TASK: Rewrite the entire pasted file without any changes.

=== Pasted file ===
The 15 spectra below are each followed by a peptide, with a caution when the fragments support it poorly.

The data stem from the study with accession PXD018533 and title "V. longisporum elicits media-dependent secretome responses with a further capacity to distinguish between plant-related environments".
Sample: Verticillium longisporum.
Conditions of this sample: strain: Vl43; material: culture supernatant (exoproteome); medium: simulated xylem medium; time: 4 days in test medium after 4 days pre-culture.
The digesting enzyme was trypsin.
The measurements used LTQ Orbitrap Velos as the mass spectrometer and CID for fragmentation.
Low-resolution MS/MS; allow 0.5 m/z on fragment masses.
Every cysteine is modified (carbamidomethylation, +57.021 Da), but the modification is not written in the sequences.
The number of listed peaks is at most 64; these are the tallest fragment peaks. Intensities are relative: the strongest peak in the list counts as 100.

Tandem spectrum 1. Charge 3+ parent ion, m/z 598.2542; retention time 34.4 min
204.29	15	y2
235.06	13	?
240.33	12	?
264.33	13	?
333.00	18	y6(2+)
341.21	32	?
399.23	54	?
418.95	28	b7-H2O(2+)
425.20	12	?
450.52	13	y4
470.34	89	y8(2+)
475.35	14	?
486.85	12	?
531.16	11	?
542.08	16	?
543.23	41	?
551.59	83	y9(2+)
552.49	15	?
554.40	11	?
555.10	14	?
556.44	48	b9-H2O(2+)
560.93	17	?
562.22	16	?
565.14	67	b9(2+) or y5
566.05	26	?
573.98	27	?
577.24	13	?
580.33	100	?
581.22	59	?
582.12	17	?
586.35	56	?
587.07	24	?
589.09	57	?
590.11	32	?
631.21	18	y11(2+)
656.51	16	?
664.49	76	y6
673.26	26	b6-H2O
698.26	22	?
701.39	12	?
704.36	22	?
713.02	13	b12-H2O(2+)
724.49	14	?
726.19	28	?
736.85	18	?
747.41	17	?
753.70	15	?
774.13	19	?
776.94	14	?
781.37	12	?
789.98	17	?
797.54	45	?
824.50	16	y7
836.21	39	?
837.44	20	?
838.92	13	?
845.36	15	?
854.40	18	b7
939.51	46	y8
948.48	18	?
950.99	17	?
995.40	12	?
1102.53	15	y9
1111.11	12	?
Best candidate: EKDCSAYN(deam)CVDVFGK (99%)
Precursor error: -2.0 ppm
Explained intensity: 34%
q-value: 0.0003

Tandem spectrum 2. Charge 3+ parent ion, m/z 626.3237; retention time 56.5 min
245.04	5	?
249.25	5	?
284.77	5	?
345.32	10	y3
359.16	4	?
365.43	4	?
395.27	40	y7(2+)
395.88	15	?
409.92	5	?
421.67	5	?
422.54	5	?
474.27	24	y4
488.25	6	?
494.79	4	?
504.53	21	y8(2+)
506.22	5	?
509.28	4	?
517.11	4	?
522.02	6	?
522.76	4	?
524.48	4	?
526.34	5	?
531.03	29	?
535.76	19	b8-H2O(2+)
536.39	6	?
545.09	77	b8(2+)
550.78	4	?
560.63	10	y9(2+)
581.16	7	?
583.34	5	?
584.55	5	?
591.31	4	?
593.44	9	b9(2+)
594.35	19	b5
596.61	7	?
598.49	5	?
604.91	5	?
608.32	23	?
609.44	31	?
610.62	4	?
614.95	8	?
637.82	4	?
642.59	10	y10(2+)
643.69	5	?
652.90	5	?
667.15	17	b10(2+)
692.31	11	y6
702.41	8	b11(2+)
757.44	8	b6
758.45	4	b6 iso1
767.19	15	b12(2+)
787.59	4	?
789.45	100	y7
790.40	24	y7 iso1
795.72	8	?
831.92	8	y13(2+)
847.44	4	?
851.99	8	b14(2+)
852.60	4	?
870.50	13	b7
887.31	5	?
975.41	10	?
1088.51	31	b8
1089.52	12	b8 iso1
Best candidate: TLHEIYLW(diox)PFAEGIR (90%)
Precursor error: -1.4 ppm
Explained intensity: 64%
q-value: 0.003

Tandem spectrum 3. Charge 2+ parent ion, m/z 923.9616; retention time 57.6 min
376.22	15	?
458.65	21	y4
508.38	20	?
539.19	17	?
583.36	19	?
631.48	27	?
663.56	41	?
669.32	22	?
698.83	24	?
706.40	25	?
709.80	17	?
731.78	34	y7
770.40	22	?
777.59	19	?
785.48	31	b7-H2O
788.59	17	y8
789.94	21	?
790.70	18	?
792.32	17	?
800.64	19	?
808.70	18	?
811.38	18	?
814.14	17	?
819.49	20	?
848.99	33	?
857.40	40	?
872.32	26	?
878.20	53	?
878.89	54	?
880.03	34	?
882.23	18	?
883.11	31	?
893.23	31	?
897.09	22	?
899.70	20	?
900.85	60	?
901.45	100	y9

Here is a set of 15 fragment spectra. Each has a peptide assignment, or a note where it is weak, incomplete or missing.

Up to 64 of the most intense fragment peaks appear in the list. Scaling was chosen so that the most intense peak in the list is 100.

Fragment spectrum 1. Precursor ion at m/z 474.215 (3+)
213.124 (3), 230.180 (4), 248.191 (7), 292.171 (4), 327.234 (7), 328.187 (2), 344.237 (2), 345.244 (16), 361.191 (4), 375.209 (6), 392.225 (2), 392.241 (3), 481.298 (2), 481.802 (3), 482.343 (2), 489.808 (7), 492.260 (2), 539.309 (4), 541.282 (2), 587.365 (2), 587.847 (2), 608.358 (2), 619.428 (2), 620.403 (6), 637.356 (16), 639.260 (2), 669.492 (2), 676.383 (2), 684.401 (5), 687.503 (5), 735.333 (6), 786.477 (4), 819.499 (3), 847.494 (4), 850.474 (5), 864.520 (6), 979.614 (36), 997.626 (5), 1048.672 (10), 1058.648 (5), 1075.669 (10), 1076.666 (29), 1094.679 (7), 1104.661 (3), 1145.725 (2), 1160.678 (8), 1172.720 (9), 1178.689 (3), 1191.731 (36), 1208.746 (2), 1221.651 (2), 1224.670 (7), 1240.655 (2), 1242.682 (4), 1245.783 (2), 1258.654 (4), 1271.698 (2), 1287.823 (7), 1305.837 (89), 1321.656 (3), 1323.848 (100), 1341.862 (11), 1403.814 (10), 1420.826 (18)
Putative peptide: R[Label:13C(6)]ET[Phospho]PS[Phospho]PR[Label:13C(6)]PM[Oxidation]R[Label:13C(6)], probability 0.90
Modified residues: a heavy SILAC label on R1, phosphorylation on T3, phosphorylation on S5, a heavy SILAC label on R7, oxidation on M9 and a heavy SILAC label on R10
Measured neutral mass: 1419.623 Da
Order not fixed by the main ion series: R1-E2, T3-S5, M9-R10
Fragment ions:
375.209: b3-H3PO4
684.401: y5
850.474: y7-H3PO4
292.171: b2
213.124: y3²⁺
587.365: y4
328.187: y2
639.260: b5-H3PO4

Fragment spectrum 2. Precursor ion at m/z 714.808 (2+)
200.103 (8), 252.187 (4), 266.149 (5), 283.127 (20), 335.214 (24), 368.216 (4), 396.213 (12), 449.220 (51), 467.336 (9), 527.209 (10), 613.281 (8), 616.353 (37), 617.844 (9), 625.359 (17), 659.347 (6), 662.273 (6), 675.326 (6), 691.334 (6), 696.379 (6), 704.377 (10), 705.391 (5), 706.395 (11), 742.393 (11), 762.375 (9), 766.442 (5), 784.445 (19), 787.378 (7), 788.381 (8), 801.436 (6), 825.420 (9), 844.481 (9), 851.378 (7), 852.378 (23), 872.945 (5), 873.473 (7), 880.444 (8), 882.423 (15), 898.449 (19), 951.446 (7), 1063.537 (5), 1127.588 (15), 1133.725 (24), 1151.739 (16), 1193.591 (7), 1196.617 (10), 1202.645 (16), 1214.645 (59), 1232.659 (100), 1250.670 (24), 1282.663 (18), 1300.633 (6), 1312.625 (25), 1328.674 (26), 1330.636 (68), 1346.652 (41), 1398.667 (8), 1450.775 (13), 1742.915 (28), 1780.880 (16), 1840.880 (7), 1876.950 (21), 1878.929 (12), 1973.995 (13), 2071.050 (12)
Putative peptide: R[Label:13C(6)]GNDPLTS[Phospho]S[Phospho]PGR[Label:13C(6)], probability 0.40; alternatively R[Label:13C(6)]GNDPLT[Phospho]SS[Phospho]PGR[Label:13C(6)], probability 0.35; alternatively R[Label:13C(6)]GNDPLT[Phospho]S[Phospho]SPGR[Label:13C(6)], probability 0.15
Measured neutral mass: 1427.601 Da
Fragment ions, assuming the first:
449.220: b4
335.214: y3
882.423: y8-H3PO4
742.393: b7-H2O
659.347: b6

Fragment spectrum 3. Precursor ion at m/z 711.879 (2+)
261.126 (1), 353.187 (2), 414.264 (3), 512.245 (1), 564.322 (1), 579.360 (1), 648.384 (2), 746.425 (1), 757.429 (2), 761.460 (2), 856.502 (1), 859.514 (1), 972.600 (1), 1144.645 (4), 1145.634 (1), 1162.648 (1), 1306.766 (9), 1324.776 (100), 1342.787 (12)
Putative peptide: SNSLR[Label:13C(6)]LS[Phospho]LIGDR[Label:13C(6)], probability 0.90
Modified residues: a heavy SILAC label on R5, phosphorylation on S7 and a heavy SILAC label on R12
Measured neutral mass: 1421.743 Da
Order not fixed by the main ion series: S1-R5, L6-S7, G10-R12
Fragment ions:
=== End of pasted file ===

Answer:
The 15 spectra below are each followed by a peptide, with a caution when the fragments support it poorly.

The data stem from the study with accession PXD018533 and title "V. longisporum elicits media-dependent secretome responses with a further capacity to distinguish between plant-related environments".
Sample: Verticillium longisporum.
Conditions of this sample: strain: Vl43; material: culture supernatant (exoproteome); medium: simulated xylem medium; time: 4 days in test medium after 4 days pre-culture.
The digesting enzyme was trypsin.
The measurements used LTQ Orbitrap Velos as the mass spectrometer and CID for fragmentation.
Low-resolution MS/MS; allow 0.5 m/z on fragment masses.
Every cysteine is modified (carbamidomethylation, +57.021 Da), but the modification is not written in the sequences.
The number of listed peaks is at most 64; these are the tallest fragment peaks. Intensities are relative: the strongest peak in the list counts as 100.

Tandem spectrum 1. Charge 3+ parent ion, m/z 598.2542; retention time 34.4 min
204.29	15	y2
235.06	13	?
240.33	12	?
264.33	13	?
333.00	18	y6(2+)
341.21	32	?
399.23	54	?
418.95	28	b7-H2O(2+)
425.20	12	?
450.52	13	y4
470.34	89	y8(2+)
475.35	14	?
486.85	12	?
531.16	11	?
542.08	16	?
543.23	41	?
551.59	83	y9(2+)
552.49	15	?
554.40	11	?
555.10	14	?
556.44	48	b9-H2O(2+)
560.93	17	?
562.22	16	?
565.14	67	b9(2+) or y5
566.05	26	?
573.98	27	?
577.24	13	?
580.33	100	?
581.22	59	?
582.12	17	?
586.35	56	?
587.07	24	?
589.09	57	?
590.11	32	?
631.21	18	y11(2+)
656.51	16	?
664.49	76	y6
673.26	26	b6-H2O
698.26	22	?
701.39	12	?
704.36	22	?
713.02	13	b12-H2O(2+)
724.49	14	?
726.19	28	?
736.85	18	?
747.41	17	?
753.70	15	?
774.13	19	?
776.94	14	?
781.37	12	?
789.98	17	?
797.54	45	?
824.50	16	y7
836.21	39	?
837.44	20	?
838.92	13	?
845.36	15	?
854.40	18	b7
939.51	46	y8
948.48	18	?
950.99	17	?
995.40	12	?
1102.53	15	y9
1111.11	12	?
Best candidate: EKDCSAYN(deam)CVDVFGK (99%)
Precursor error: -2.0 ppm
Explained intensity: 34%
q-value: 0.0003

Tandem spectrum 2. Charge 3+ parent ion, m/z 626.3237; retention time 56.5 min
245.04	5	?
249.25	5	?
284.77	5	?
345.32	10	y3
359.16	4	?
365.43	4	?
395.27	40	y7(2+)
395.88	15	?
409.92	5	?
421.67	5	?
422.54	5	?
474.27	24	y4
488.25	6	?
494.79	4	?
504.53	21	y8(2+)
506.22	5	?
509.28	4	?
517.11	4	?
522.02	6	?
522.76	4	?
524.48	4	?
526.34	5	?
531.03	29	?
535.76	19	b8-H2O(2+)
536.39	6	?
545.09	77	b8(2+)
550.78	4	?
560.63	10	y9(2+)
581.16	7	?
583.34	5	?
584.55	5	?
591.31	4	?
593.44	9	b9(2+)
594.35	19	b5
596.61	7	?
598.49	5	?
604.91	5	?
608.32	23	?
609.44	31	?
610.62	4	?
614.95	8	?
637.82	4	?
642.59	10	y10(2+)
643.69	5	?
652.90	5	?
667.15	17	b10(2+)
692.31	11	y6
702.41	8	b11(2+)
757.44	8	b6
758.45	4	b6 iso1
767.19	15	b12(2+)
787.59	4	?
789.45	100	y7
790.40	24	y7 iso1
795.72	8	?
831.92	8	y13(2+)
847.44	4	?
851.99	8	b14(2+)
852.60	4	?
870.50	13	b7
887.31	5	?
975.41	10	?
1088.51	31	b8
1089.52	12	b8 iso1
Best candidate: TLHEIYLW(diox)PFAEGIR (90%)
Precursor error: -1.4 ppm
Explained intensity: 64%
q-value: 0.003

Tandem spectrum 3. Charge 2+ parent ion, m/z 923.9616; retention time 57.6 min
376.22	15	?
458.65	21	y4
508.38	20	?
539.19	17	?
583.36	19	?
631.48	27	?
663.56	41	?
669.32	22	?
698.83	24	?
706.40	25	?
709.80	17	?
731.78	34	y7
770.40	22	?
777.59	19	?
785.48	31	b7-H2O
788.59	17	y8
789.94	21	?
790.70	18	?
792.32	17	?
800.64	19	?
808.70	18	?
811.38	18	?
814.14	17	?
819.49	20	?
848.99	33	?
857.40	40	?
872.32	26	?
878.20	53	?
878.89	54	?
880.03	34	?
882.23	18	?
883.11	31	?
893.23	31	?
897.09	22	?
899.70	20	?
900.85	60	?
901.45	100	y9

Here is a set of 15 fragment spectra. Each has a peptide assignment, or a note where it is weak, incomplete or missing.

Up to 64 of the most intense fragment peaks appear in the list. Scaling was chosen so that the most intense peak in the list is 100.

Fragment spectrum 1. Precursor ion at m/z 474.215 (3+)
213.124 (3), 230.180 (4), 248.191 (7), 292.171 (4), 327.234 (7), 328.187 (2), 344.237 (2), 345.244 (16), 361.191 (4), 375.209 (6), 392.225 (2), 392.241 (3), 481.298 (2), 481.802 (3), 482.343 (2), 489.808 (7), 492.260 (2), 539.309 (4), 541.282 (2), 587.365 (2), 587.847 (2), 608.358 (2), 619.428 (2), 620.403 (6), 637.356 (16), 639.260 (2), 669.492 (2), 676.383 (2), 684.401 (5), 687.503 (5), 735.333 (6), 786.477 (4), 819.499 (3), 847.494 (4), 850.474 (5), 864.520 (6), 979.614 (36), 997.626 (5), 1048.672 (10), 1058.648 (5), 1075.669 (10), 1076.666 (29), 1094.679 (7), 1104.661 (3), 1145.725 (2), 1160.678 (8), 1172.720 (9), 1178.689 (3), 1191.731 (36), 1208.746 (2), 1221.651 (2), 1224.670 (7), 1240.655 (2), 1242.682 (4), 1245.783 (2), 1258.654 (4), 1271.698 (2), 1287.823 (7), 1305.837 (89), 1321.656 (3), 1323.848 (100), 1341.862 (11), 1403.814 (10), 1420.826 (18)
Putative peptide: R[Label:13C(6)]ET[Phospho]PS[Phospho]PR[Label:13C(6)]PM[Oxidation]R[Label:13C(6)], probability 0.90
Modified residues: a heavy SILAC label on R1, phosphorylation on T3, phosphorylation on S5, a heavy SILAC label on R7, oxidation on M9 and a heavy SILAC label on R10
Measured neutral mass: 1419.623 Da
Order not fixed by the main ion series: R1-E2, T3-S5, M9-R10
Fragment ions:
375.209: b3-H3PO4
684.401: y5
850.474: y7-H3PO4
292.171: b2
213.124: y3²⁺
587.365: y4
328.187: y2
639.260: b5-H3PO4

Fragment spectrum 2. Precursor ion at m/z 714.808 (2+)
200.103 (8), 252.187 (4), 266.149 (5), 283.127 (20), 335.214 (24), 368.216 (4), 396.213 (12), 449.220 (51), 467.336 (9), 527.209 (10), 613.281 (8), 616.353 (37), 617.844 (9), 625.359 (17), 659.347 (6), 662.273 (6), 675.326 (6), 691.334 (6), 696.379 (6), 704.377 (10), 705.391 (5), 706.395 (11), 742.393 (11), 762.375 (9), 766.442 (5), 784.445 (19), 787.378 (7), 788.381 (8), 801.436 (6), 825.420 (9), 844.481 (9), 851.378 (7), 852.378 (23), 872.945 (5), 873.473 (7), 880.444 (8), 882.423 (15), 898.449 (19), 951.446 (7), 1063.537 (5), 1127.588 (15), 1133.725 (24), 1151.739 (16), 1193.591 (7), 1196.617 (10), 1202.645 (16), 1214.645 (59), 1232.659 (100), 1250.670 (24), 1282.663 (18), 1300.633 (6), 1312.625 (25), 1328.674 (26), 1330.636 (68), 1346.652 (41), 1398.667 (8), 1450.775 (13), 1742.915 (28), 1780.880 (16), 1840.880 (7), 1876.950 (21), 1878.929 (12), 1973.995 (13), 2071.050 (12)
Putative peptide: R[Label:13C(6)]GNDPLTS[Phospho]S[Phospho]PGR[Label:13C(6)], probability 0.40; alternatively R[Label:13C(6)]GNDPLT[Phospho]SS[Phospho]PGR[Label:13C(6)], probability 0.35; alternatively R[Label:13C(6)]GNDPLT[Phospho]S[Phospho]SPGR[Label:13C(6)], probability 0.15
Measured neutral mass: 1427.601 Da
Fragment ions, assuming the first:
449.220: b4
335.214: y3
882.423: y8-H3PO4
742.393: b7-H2O
659.347: b6

Fragment spectrum 3. Precursor ion at m/z 711.879 (2+)
261.126 (1), 353.187 (2), 414.264 (3), 512.245 (1), 564.322 (1), 579.360 (1), 648.384 (2), 746.425 (1), 757.429 (2), 761.460 (2), 856.502 (1), 859.514 (1), 972.600 (1), 1144.645 (4), 1145.634 (1), 1162.648 (1), 1306.766 (9), 1324.776 (100), 1342.787 (12)
Putative peptide: SNSLR[Label:13C(6)]LS[Phospho]LIGDR[Label:13C(6)], probability 0.90
Modified residues: a heavy SILAC label on R5, phosphorylation on S7 and a heavy SILAC label on R12
Measured neutral mass: 1421.743 Da
Order not fixed by the main ion series: S1-R5, L6-S7, G10-R12
Fragment ions: